4. Set up a communicative “information gap” practice situation.
    • Ask one student to be the "chooser" and stand at the back of the class, or go there yourself. A second student (who will be the "speaker") stands at the front of the class. The rest of the class must face forward so they cannot see the student in the back.
    • The "chooser" randomly chooses and points to one of the pictures on the board, holds up a visual cue (e.g., a picture or word card), or makes one of the gestures practiced earlier.
    • Seeing the visual cue, the "speaker" says the corresponding sentence.
    • The class responds with the appropriate rejoinder (either individually, as called upon by the student or teacher, or as a group). 
    • After they have responded, students are allowed to turn their heads and look at the chooser in the back who should still be pointing, holding the visual cue, or gesturing.
      The procedure is repeated as needed. 
    • After this procedure has been done a few times, ask students to change places. Another student comes to the front to do the speaking. (And another one may do the choosing.)
    • Continue practice in this manner as needed and appropriate. If students experience difficulties, provide support for them.
  5. Reverse the procedure. (used in b & c above)
    1. Point to one of the “rejoinder” pictures and let the students choose and say the corresponding “contrasting sentence." Students may respond individually (as volunteers or when called on) or as a group. 
  6. Give phonological explanations. (optional, as needed)
    • If students want to have the proper articulation for each member of the contrasting pair explained to them, either go through the appropriate “Phonological Explanations” section with them or just refer them to that section of the book.
  7. Practice with other example words and sentences. (as appropriate)
    • Have students read or repeat the words and sentences illustrating the target sounds of the unit that are listed in the "Additional Practice" and "Example Words" sections.
    • Ask students to find and mark other words in the story that have the same sounds as the targets.
    • If desired, go to the related units listed in the "Additional Practice" section, or else go on to (a) peer-tutoring pair practice with cards or (b) story reading and retelling. 
  8. Peer-tutoring pair practice with cards
    • Group students into "strong-weak" (tutor-learner) pairs or triads.
    • Explain and demonstrate peer-tutoring pair practice procedure for listening.
    • Explain and demonstrate peer-tutoring pair practice procedure for speaking.
    • Explain alternative procedure for triads.
    • Distribute sets of peer-tutoring practice cards
    • Let students practice on their own for a while.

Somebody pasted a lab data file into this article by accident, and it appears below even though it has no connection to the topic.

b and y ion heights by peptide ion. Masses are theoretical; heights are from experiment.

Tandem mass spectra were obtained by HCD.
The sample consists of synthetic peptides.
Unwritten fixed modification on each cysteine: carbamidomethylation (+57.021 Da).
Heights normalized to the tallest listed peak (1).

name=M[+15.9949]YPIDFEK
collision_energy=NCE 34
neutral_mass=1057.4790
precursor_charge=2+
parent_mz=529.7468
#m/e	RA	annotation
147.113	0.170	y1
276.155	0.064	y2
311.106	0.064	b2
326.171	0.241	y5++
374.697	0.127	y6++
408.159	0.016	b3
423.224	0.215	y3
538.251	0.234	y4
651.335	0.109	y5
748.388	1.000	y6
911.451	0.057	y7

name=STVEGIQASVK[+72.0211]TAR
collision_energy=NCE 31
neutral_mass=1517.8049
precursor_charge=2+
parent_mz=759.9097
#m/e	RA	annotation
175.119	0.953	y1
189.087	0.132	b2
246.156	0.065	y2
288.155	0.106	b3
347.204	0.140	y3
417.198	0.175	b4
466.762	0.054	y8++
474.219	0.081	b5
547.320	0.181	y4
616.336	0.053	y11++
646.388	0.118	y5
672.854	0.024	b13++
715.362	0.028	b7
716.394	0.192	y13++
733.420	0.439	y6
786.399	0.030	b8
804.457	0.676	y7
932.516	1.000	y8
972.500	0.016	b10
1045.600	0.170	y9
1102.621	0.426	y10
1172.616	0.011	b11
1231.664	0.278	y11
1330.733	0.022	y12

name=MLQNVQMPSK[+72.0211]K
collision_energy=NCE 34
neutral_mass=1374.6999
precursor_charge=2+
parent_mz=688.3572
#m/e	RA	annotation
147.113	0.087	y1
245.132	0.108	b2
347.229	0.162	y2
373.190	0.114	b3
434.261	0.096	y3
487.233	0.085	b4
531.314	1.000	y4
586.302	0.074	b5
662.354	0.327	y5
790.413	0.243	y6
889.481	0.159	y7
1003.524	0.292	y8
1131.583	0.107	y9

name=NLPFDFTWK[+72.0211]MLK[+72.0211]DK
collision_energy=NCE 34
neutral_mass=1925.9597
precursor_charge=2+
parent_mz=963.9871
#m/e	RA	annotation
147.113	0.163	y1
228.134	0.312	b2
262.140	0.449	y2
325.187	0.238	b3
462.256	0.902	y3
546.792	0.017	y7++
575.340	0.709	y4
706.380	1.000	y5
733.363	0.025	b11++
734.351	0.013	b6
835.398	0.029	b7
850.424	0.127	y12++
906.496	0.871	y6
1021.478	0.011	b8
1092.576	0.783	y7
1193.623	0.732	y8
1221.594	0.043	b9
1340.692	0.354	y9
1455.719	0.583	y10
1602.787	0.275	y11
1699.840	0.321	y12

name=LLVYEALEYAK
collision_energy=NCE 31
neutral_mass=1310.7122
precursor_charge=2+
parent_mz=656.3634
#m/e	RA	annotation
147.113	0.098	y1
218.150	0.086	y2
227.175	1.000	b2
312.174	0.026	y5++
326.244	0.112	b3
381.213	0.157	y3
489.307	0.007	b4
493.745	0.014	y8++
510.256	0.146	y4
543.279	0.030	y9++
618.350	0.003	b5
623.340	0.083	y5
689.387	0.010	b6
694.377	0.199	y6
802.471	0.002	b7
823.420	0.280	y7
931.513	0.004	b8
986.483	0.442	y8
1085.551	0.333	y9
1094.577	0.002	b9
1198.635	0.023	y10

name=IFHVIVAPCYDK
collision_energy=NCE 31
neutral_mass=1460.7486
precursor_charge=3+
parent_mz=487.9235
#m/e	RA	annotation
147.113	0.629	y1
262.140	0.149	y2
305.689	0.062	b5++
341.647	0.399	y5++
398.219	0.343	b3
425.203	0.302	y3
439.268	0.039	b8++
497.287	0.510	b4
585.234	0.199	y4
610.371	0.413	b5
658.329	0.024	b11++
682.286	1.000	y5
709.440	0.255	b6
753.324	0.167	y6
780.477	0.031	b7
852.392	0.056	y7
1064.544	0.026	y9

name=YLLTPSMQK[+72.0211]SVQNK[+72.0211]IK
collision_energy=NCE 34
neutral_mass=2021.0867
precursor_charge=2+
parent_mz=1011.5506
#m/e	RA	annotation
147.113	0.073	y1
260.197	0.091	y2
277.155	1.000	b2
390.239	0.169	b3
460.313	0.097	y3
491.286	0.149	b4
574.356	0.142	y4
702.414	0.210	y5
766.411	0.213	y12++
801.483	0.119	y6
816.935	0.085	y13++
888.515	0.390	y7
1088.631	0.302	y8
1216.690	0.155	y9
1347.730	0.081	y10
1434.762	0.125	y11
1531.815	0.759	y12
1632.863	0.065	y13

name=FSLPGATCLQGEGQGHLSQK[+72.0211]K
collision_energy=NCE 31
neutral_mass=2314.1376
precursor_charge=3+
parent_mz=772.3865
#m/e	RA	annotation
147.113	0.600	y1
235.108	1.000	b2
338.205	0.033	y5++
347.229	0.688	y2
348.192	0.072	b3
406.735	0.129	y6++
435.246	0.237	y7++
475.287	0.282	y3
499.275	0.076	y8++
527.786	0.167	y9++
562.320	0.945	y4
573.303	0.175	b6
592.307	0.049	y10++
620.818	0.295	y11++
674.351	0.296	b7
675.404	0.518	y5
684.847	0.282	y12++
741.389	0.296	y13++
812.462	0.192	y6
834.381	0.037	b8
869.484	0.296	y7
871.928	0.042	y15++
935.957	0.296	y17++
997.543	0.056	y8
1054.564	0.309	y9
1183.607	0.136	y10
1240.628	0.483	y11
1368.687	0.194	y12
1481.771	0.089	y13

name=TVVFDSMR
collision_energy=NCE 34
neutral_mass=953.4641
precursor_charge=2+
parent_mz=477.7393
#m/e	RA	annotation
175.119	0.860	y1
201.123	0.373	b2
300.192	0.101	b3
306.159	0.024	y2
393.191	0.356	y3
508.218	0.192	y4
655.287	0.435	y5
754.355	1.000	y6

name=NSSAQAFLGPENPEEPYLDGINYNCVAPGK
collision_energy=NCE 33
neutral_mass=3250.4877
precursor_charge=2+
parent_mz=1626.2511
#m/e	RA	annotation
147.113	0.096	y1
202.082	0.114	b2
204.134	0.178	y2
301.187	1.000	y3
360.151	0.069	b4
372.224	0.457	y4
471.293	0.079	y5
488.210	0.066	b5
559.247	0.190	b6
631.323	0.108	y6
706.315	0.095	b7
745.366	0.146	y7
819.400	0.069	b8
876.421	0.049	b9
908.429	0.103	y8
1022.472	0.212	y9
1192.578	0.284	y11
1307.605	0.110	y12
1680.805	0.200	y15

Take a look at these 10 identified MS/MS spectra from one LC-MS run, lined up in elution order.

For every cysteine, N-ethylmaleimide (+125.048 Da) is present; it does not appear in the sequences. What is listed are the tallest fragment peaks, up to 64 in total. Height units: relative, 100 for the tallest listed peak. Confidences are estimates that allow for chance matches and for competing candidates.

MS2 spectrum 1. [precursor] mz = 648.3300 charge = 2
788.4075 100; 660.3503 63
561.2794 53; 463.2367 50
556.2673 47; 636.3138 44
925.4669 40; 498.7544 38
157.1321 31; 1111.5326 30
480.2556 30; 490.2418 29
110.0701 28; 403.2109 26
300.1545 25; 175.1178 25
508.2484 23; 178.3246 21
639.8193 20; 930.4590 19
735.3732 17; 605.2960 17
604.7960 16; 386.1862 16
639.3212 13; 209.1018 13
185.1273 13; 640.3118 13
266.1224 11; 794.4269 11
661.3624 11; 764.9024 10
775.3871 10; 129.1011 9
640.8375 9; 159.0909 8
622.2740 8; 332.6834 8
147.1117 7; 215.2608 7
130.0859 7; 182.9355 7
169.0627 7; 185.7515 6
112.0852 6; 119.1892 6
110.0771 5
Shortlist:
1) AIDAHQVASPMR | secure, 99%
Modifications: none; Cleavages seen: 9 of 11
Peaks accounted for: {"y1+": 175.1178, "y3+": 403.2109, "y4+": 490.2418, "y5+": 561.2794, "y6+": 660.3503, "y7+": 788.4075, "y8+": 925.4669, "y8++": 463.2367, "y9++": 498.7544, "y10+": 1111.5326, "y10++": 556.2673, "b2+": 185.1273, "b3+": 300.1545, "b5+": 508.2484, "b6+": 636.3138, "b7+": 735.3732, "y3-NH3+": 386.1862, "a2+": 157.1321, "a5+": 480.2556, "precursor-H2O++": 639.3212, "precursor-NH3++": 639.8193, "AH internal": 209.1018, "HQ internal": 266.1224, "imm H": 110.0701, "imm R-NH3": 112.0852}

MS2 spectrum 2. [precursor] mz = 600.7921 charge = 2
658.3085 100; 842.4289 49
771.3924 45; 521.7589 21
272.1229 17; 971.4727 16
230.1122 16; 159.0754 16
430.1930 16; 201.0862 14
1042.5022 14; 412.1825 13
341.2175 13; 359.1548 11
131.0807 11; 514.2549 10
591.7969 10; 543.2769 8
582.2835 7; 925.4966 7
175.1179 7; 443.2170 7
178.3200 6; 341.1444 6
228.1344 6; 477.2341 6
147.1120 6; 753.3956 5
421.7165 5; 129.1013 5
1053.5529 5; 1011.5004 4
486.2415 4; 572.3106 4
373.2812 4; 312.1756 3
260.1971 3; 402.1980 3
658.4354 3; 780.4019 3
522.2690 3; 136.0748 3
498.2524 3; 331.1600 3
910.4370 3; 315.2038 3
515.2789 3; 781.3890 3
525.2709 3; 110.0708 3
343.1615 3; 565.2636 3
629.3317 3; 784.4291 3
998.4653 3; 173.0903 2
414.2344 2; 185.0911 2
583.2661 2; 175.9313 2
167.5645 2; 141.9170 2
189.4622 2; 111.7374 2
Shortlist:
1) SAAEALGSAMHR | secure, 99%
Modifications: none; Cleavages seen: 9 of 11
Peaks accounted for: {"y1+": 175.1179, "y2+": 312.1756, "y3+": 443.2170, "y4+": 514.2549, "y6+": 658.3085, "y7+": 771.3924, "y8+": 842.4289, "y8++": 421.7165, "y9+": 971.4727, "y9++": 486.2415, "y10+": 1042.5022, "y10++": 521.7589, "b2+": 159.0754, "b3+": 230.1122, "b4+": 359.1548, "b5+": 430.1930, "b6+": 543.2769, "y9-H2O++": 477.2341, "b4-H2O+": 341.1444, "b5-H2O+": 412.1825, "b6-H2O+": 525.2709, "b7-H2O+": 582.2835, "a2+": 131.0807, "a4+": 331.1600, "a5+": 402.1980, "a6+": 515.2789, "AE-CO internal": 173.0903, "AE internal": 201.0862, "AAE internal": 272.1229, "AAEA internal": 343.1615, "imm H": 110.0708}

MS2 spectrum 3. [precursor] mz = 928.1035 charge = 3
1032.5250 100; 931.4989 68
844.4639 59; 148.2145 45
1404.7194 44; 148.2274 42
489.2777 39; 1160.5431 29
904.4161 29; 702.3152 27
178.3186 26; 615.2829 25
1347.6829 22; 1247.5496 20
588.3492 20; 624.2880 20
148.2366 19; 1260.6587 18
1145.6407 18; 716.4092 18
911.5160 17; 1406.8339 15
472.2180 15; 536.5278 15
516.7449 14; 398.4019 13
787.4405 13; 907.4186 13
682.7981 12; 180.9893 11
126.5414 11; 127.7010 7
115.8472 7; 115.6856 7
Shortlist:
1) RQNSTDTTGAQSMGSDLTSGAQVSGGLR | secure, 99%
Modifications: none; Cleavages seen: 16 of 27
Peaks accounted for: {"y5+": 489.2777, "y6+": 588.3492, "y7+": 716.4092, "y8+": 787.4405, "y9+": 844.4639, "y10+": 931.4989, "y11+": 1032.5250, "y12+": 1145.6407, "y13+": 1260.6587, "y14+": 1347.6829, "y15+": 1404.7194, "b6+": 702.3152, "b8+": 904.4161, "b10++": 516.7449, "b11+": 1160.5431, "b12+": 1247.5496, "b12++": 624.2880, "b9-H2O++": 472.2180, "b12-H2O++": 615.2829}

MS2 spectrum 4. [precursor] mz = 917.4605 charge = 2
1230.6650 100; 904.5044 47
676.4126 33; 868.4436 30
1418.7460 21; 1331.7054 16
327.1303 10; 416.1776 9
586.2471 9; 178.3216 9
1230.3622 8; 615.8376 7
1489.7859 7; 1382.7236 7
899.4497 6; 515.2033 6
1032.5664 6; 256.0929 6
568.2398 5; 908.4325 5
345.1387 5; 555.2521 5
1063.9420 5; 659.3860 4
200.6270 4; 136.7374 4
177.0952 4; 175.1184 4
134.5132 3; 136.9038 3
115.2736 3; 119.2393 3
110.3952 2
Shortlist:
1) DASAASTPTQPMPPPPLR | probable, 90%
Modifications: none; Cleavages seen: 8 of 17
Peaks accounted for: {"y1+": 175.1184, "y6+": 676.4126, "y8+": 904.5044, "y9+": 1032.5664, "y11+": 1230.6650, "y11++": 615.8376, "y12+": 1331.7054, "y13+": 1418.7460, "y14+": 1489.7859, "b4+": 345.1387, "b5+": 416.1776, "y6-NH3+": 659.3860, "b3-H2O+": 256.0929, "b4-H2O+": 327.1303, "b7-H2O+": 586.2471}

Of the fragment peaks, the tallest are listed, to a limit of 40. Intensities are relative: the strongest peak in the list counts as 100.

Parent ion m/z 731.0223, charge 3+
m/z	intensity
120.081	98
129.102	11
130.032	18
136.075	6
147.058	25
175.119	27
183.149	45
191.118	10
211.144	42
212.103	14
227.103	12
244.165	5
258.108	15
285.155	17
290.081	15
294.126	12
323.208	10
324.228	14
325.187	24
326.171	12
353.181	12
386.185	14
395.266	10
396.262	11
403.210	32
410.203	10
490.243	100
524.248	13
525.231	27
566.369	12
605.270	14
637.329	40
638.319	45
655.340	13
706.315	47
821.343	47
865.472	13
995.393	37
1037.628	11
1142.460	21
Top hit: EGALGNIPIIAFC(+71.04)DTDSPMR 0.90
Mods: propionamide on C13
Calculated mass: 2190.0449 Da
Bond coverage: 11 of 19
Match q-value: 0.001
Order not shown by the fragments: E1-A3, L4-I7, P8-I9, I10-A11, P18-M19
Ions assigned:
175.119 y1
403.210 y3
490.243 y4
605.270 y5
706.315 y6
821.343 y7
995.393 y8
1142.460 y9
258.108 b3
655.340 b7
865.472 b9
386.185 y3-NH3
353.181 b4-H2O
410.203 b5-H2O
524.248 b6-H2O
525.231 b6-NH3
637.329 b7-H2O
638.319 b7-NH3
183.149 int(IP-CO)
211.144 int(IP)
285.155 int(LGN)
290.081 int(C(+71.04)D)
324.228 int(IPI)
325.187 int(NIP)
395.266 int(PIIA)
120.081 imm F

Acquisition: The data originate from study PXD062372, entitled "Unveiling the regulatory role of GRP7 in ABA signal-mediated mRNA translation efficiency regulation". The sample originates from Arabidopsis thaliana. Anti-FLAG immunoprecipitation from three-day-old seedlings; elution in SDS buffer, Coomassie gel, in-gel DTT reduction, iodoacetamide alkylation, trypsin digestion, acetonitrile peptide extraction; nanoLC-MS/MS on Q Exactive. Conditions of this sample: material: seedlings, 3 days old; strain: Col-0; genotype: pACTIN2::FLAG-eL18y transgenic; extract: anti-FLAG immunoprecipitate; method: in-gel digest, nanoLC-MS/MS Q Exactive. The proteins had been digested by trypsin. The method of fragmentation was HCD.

• If some pairs finish early, have them come up and choose another set of cards.
    • Remind them to switch and reverse roles occasionally. 
  9. Story reading
    • Direct students to the print version of the story told earlier.
    • Explain and demonstrate procedure: One member of pair reads story while partner listens for proper pronunciation of target.
      If OK, smile.
      If not OK, buzz.
      If not sure, “Hmmm?”
    • Tell students, if some parts of the story are especially difficult, to just mark those parts and go on with reading until teacher arrives.
    • Demonstrate procedure by reading story with a few intentional errors. Make sure that class responds appropriately.
    • Let students practice story reading in pairs.
    • Remind students to switch roles occasionally.
    • Allow students to work with new partners.
  10. Practice with Recordings
    • Assign students to listen to recording of story—on tape/CD that accompanies book, or made by teacher. While listening, they should (a) “shadow” the speaker and/or (b) mark the target sounds in the printed story with underlining, symbols, contours, etc.)
    • Assign students to practice and then record their own oral reading of the story at home and bring the tape to class at a later date.
  11. Close reading
    1. Have students delete (black out) chosen or random words or phrases from story and then read it to partner.
    2. Remind partner to listen for proper pronunciation of targets. If OK, smile. If not OK, “buzz.” If not sure, “hmmm?”
    3. Instruct students to delete more words each time they reread the story.
  12. Story retelling from an outline/skeleton
    • Have students create a story outline or "skeleton" and use it when retelling story to partner.
    • Remind partner to listen for proper pronunciation of targets. If OK, smile. If not OK, “buzz.” If not sure, “hmmm?”
  13. Free story retelling
    • Have students retell the story without looking at paper at all.
    • Remind partner to listen for proper pronunciation of targets and respond with smile, “buzz,” or “hmmm?”
    • Ask for volunteers to retell the story to the entire class. Have the class listen for proper pronunciation of targets.
  14. Parallel story creation
    • Assign students to work in groups and create a similar story using the same target sounds but with different characters and actions. Direct them to the "Example Words" and "Additional Practice" sections of the unit for inspiration. If creating a new story is too difficult, have them create a new ending for the existing story.
    • Have a representative from each group tell the story to the whole class.
  15. Skits or role plays
    • Direct students to work in pairs or triads (or larger groups if necessary) and take the parts of characters in either the original story or the one they created.
    • Give them time to practice and then come forward and act out the story in front of the entire class. 
  16. Summary/Conclusion
    • Congratulate students on their progress so far.
    • Remind them of their responsibility to continue monitoring themselves as they use the target sounds—both in and out of class.